The right database can streamline your bar, restaurant or hotel business, writes IT consultant Richard Walsh
BY the time you’ve looked at three new cars and taken them for a test-drive, you probably have a pretty good idea which one to choose.
It’s not so easy with database systems, which are crucial in the licensed trade for successful front-of-house operations.
Database systems can be very difficult to evaluate before purchase, as what you see in a software demonstration does not always translate well into a solution for your business needs. So it can be useful to work from a checklist when choosing your first or a new database.
Firstly, as a general guide, rule out any systems which seem either too basic or too complex, leaving you with a smaller range of systems in your middle-ground to consider. Also, ensure you have a rough idea of how much the system is likely to cost and set a budget.
The aim of getting the right database is to free valuable time from administration.
It’s important to identify which areas of your business consume the most administration time and prioritise accordingly. For instance, if you are managing any of your business information manually, it could be very useful to incorporate that information within a database; if you use a number of spreadsheets to help administer your business (eg for bar stock), you could consider using a database to do this instead.
It’s worth bearing in mind that if your business is steadily growing, you will have less time to monitor it using spreadsheets. Database information can usually be updated, shared and reported on more easily.
If you already have a database, consider how well it has met your needs. If your experience has been mostly satisfactory, you might like to upgrade it, instead of buying a new one.
Whether you are investing in a database for the first time, or upgrading your existing one, the main thing is to give yourself plenty of time to assess and choose the right database, using a variety of resources to help you.
You could try an online demo from the database suppliers, YouTube videos by the suppliers or customers and by reading independent reviews of the product. Online support forums can be helpful, too, and try to find out if there is a version you can download and evaluate.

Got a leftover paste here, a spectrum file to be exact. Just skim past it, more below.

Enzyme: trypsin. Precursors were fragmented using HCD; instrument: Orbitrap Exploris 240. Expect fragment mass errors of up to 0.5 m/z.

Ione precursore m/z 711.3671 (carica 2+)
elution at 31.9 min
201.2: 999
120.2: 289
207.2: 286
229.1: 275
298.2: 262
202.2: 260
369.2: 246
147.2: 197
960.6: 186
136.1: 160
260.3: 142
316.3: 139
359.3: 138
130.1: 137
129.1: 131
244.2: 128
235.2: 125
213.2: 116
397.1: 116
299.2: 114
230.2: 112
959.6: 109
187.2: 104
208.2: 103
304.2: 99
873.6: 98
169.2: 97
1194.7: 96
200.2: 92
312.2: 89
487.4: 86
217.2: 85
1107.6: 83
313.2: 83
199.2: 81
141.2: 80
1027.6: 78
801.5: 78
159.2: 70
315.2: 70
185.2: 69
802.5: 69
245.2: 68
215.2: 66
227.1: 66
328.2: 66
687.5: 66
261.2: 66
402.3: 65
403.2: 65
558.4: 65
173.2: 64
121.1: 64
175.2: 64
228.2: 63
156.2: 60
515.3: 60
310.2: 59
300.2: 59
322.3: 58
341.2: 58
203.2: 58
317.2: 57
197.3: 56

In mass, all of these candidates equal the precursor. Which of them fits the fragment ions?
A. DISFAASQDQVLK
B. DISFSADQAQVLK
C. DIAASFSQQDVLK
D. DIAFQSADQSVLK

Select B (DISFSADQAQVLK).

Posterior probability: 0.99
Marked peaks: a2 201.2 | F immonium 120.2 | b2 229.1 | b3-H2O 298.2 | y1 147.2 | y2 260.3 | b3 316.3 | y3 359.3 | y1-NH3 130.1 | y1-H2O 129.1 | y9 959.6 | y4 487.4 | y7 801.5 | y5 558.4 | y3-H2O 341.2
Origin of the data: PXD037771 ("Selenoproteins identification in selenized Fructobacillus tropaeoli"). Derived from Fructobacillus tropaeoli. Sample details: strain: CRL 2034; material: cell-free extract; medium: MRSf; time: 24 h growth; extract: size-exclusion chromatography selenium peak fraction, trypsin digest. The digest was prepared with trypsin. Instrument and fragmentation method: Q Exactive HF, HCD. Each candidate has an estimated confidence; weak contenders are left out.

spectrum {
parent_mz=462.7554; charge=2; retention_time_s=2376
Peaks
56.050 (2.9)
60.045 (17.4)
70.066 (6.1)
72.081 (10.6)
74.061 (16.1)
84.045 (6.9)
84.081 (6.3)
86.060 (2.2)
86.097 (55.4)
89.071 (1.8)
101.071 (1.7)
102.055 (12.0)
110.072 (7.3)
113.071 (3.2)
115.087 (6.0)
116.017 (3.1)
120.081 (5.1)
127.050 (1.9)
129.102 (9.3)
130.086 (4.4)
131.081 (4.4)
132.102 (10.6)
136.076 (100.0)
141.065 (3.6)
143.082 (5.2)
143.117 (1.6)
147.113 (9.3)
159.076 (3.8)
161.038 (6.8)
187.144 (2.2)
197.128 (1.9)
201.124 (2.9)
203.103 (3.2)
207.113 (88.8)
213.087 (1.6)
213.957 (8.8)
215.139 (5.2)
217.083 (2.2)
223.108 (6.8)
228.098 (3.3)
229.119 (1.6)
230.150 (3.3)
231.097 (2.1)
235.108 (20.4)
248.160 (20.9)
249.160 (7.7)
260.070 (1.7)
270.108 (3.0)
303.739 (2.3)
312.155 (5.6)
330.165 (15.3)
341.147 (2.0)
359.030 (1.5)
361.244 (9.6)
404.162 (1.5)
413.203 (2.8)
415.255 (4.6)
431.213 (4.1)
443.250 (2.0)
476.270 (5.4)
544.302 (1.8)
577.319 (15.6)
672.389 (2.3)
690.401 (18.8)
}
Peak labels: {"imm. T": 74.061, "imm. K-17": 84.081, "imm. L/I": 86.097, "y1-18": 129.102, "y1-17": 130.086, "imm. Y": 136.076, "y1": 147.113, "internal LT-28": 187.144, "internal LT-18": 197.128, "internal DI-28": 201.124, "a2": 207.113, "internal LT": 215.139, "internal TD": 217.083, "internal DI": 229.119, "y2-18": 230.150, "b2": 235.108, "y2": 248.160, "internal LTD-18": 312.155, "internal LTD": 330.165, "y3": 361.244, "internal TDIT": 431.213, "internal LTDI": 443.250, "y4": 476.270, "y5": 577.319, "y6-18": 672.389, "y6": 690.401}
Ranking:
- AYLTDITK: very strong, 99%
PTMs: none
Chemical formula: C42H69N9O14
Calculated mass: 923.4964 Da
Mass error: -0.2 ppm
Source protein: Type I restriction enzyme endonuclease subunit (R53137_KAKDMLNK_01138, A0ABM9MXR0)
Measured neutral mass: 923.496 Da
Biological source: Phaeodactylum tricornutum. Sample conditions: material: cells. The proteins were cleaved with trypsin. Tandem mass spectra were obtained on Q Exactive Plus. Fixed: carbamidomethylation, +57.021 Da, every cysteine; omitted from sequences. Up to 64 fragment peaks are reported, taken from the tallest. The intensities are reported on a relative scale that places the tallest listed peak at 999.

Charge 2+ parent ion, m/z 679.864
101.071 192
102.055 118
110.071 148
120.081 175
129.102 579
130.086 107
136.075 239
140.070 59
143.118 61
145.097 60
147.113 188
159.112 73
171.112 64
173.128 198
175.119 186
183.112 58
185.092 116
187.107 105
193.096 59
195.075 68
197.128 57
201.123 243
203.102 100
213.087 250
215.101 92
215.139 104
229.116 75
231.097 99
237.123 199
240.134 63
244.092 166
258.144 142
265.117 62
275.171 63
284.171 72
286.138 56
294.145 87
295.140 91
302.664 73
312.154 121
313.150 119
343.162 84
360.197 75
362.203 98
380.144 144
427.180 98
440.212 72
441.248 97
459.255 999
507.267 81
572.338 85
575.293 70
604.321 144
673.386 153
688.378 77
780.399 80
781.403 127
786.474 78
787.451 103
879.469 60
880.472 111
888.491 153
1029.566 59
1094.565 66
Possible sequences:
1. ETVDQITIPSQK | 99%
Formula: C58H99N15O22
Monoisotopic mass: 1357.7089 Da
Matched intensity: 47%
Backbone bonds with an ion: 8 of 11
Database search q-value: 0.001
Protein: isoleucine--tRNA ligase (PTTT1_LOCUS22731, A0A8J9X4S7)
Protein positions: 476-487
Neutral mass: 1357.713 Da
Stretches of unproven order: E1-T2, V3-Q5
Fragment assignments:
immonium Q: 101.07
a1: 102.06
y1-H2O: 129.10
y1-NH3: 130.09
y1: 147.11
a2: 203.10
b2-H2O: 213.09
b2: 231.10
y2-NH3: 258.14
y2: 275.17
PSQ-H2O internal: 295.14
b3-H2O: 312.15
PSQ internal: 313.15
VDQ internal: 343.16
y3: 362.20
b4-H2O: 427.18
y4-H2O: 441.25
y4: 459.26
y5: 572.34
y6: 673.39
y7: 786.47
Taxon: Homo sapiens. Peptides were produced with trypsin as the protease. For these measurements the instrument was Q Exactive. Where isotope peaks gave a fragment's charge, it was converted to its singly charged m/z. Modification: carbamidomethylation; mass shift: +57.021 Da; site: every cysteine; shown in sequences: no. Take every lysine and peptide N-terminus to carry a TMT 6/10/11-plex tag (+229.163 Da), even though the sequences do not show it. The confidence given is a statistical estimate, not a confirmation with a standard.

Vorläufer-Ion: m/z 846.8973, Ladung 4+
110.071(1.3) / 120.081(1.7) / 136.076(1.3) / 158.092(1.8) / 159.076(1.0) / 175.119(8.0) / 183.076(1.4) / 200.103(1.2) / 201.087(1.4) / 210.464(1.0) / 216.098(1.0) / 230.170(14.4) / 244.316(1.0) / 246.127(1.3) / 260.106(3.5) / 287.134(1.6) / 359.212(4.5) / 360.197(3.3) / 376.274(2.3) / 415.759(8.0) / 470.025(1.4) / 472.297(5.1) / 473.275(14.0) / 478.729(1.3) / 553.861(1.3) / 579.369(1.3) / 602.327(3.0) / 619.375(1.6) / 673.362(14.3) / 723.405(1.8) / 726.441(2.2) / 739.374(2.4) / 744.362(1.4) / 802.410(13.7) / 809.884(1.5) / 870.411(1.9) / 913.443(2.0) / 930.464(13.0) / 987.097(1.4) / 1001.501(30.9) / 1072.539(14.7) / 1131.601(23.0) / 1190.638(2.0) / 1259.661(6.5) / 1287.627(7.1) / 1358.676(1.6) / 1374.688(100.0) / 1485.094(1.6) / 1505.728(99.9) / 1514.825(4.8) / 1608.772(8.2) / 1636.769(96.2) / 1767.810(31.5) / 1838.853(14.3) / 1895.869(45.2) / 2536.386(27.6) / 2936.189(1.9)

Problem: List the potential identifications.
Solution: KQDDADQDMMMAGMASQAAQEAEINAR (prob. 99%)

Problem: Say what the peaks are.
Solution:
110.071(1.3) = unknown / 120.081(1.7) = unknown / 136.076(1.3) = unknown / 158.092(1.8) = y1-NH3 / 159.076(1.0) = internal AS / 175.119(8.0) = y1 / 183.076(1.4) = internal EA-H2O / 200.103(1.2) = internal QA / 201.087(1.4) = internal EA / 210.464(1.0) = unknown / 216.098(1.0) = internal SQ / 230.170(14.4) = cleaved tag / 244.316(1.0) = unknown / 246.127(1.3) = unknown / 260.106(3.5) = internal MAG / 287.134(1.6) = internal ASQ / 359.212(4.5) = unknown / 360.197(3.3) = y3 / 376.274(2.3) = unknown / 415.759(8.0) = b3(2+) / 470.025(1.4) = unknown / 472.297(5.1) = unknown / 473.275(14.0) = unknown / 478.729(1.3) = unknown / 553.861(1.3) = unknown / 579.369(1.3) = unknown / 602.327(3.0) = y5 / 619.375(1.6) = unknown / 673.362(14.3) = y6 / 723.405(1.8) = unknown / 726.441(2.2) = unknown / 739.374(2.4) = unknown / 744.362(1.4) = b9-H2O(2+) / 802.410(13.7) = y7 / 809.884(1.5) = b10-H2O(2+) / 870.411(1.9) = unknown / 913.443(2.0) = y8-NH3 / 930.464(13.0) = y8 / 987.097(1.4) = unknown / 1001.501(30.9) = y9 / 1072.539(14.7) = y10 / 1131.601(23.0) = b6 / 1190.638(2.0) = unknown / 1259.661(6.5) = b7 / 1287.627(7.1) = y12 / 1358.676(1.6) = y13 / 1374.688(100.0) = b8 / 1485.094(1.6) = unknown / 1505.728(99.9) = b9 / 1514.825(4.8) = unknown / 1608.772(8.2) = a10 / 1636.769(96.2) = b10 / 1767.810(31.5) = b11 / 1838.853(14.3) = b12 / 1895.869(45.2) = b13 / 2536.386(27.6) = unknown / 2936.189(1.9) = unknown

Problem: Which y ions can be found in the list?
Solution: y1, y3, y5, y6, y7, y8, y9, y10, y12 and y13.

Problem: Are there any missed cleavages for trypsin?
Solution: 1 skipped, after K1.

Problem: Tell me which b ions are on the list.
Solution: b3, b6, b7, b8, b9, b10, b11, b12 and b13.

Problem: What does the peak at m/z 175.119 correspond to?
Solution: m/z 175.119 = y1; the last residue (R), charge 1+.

For larger systems, you can ask for a site visit to a customer already running the system and find out if there is an active and independent user group. It’s also advisable to check whether your potential supplier belongs to a relevant accredited organisation, such as Hotel Technology Next Generation.
It is worth bearing in mind that you are unlikely to find everything you are looking for in one database package. Your eventual choice may have to be a compromise, so work out which package promises the most suitable mix of benefits for you.
And before you make your choice, it can also be useful to review the age of your PCs to ensure they are not too old to run or access the database you choose. Also, check your proposed new database can be installed on your existing server or if the new supplier is recommending a separate dedicated server.
The main thing is to give yourself plenty of time to assess and choose the right database.
If your business is larger, you may decide to take a ‘turnkey’ system (where all elements of software, hardware, training and support come from the same source). This can be comforting but beware of the ongoing costs for hardware and software maintenance and whether you will own, rent or lease the system.
Cloud-based systems are increasingly being offered as the ideal solution to your database needs, but even though your data is stored in the ‘cloud’, it can still be lost, so backing up your information is still crucial.
The aim of getting the right database is to ensure that your valuable time is freed up from focusing on administration and spent on more profitable activity.
It’s all about further improving the smooth running of your business, attracting more new customers and generating repeat business – that’s what every hotel, bar and restaurant owner or manager wants, so it’s well worth taking the time to choose and invest in the most suitable database system for you.
• Richard Walsh is managing director of IT Atwork.
Image – Databases play a ‘crucial’ role, according to Walsh.